Retrofitting A Large Steam Turbine With A Mechanically Centered Squeeze Film Damper.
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Reviewed is the application of a squeeze film damper to a large steam turbine that addresses high vibration passing through the first critical speed. The turbine was the fifth near identical machine purchased over the course of several expansion projects at a large LNG plant. The original machine was designed in the early 1970s, and had a highly responsive first critical speed with an amplification factor in the upper teens. With a rotor this sensitive to unbalance, heavy rubs and operational difficulties were often encountered during start up and shut down transients. For the fifth machine, it was inquired how the rotor's response sensitivity could be improved without compromising rotor interchangeability with the sister units. A squeeze film damper bearing, being the only practical solution, was proposed and implemented. The design and analysis methodology used in the development of the squeeze film damper bearing is discussed. To maintain rotor interchangeability, the design covers how the damper bearing was optimized to fit the available limited envelope. The systematic analytical approach demonstrates the importance of including support stiffness effects beyond the damper bearing. Test results are presented that illustrate the accuracy of the analysis, and the reduction in synchronous rotor response at the first critical speed.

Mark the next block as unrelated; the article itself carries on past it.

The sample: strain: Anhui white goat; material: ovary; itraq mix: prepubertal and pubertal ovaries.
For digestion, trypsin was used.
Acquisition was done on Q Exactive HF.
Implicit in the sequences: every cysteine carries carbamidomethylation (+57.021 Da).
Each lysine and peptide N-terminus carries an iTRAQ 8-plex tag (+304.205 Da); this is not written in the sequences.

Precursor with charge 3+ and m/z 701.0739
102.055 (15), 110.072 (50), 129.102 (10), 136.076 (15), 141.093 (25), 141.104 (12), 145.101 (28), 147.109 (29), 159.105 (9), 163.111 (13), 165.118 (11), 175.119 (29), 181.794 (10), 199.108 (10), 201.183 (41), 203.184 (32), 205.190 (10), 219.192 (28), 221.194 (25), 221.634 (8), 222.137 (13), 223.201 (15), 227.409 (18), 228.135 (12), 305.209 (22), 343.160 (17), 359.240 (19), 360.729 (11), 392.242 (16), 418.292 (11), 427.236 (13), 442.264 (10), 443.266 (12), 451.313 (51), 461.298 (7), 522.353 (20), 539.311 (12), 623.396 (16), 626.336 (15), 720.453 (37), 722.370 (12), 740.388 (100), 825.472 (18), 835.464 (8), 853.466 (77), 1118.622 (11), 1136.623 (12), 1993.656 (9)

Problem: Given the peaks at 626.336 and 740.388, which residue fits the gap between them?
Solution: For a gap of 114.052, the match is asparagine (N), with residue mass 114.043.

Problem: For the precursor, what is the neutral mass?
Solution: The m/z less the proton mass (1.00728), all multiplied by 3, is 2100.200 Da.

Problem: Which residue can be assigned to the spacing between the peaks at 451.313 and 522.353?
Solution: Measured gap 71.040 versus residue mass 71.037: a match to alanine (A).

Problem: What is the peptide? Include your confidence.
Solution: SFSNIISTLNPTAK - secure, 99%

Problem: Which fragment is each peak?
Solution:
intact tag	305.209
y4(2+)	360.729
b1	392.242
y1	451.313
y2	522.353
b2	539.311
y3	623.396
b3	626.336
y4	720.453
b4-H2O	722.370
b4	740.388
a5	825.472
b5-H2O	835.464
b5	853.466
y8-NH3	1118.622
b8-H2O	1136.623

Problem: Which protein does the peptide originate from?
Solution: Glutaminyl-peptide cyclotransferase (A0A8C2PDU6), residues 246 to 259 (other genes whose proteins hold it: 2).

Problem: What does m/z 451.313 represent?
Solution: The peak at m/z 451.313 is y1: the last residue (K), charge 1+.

Edney, Stephen L.; Nicholas, John C. (1999). Retrofitting A Large Steam Turbine With A Mechanically Centered Squeeze Film Damper.. Texas A&M University. Turbomachinery Laboratories. Available electronically from